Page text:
Enter machine learning and AI. “Forensics for fraud detection is an area where AI has had significant impact in the last 10-plus years,” says Duffy. “By detecting anomalies, they provide leads to pursue as opposed to needing to get every little piece of information perfect.”

By tracking and analyzing employee behavior in real time, bots can uncover misdeeds more quickly and flag workers for suspicious activity. For example, AI can compare unusual expense invoicing with known instances of expense abuse to detect fraud early or proactively prevent it.

Predictive promise

For corporate finance leaders, time is the greatest gift of workflow digitization. Today, finance pros spend roughly 80% of their work day manually gathering, consolidating, and verifying data, with only 20% left over for analysis, according to Adaptive Insights. Almost two-thirds of finance operations workers say they have no time for higher-level analytic work.

$7

billion in corporate losses in 2018 were caused by internal fraud


“With AI, people can focus on things that help your organization move forward,” says Aman Mann, co-founder and CEO of spending software company Procurify.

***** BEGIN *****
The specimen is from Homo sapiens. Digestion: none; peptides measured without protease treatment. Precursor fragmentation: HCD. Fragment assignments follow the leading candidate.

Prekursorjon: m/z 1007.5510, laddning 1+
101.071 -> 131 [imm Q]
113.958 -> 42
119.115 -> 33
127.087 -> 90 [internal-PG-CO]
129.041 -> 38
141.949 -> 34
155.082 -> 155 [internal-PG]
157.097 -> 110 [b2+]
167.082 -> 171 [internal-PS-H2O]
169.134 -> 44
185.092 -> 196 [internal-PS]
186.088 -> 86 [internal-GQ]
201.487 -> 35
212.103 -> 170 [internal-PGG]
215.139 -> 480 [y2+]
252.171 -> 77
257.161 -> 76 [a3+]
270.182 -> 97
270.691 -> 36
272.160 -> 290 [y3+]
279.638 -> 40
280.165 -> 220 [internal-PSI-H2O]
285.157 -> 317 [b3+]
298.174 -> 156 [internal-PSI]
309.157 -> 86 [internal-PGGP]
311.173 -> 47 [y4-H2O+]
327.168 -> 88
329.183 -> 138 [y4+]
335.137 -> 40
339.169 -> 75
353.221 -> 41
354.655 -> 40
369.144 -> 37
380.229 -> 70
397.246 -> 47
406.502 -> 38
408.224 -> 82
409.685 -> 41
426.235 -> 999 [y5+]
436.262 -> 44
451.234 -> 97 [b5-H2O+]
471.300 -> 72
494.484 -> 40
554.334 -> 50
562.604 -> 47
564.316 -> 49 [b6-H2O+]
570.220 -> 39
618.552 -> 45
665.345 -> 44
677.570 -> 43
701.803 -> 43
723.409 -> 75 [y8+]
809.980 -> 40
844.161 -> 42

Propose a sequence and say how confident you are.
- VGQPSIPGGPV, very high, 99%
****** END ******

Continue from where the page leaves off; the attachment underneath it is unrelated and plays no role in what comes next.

For example, AI-powered analytics tools can improve budget planning. That’s a screaming need: Just 1% of firms can forecast costs at 90% accuracy 30 days in advance, according to a recent study by BPM Partners.

“If we have very good predictive models for demand management, we’re able to use them in a ‘what if’ context,” says Duffy. “What if we have a cold summer versus a warm summer? How can we use that system to enable ‘what if’ scenarios to do better strategic thinking?”

Adoption of predictive analytics tools, which increasingly rely on machine learning and AI, is expected to skyrocket in corporate finance in the coming years. In 2017, just 24% of companies used predictive analytics for finance, according to Grant Thornton. Today, 88% of CFOs say they plan to use those tools within the next two years.

Ultimately, investment in AI may be less about the business costs that bots can subtract and more about the business value that people can add. “Finance people want to contribute more to the business,” Duffy says. “But those ambitions are constrained when mundane work leaves no oxygen to make strategic contributions. AI will make that possible.”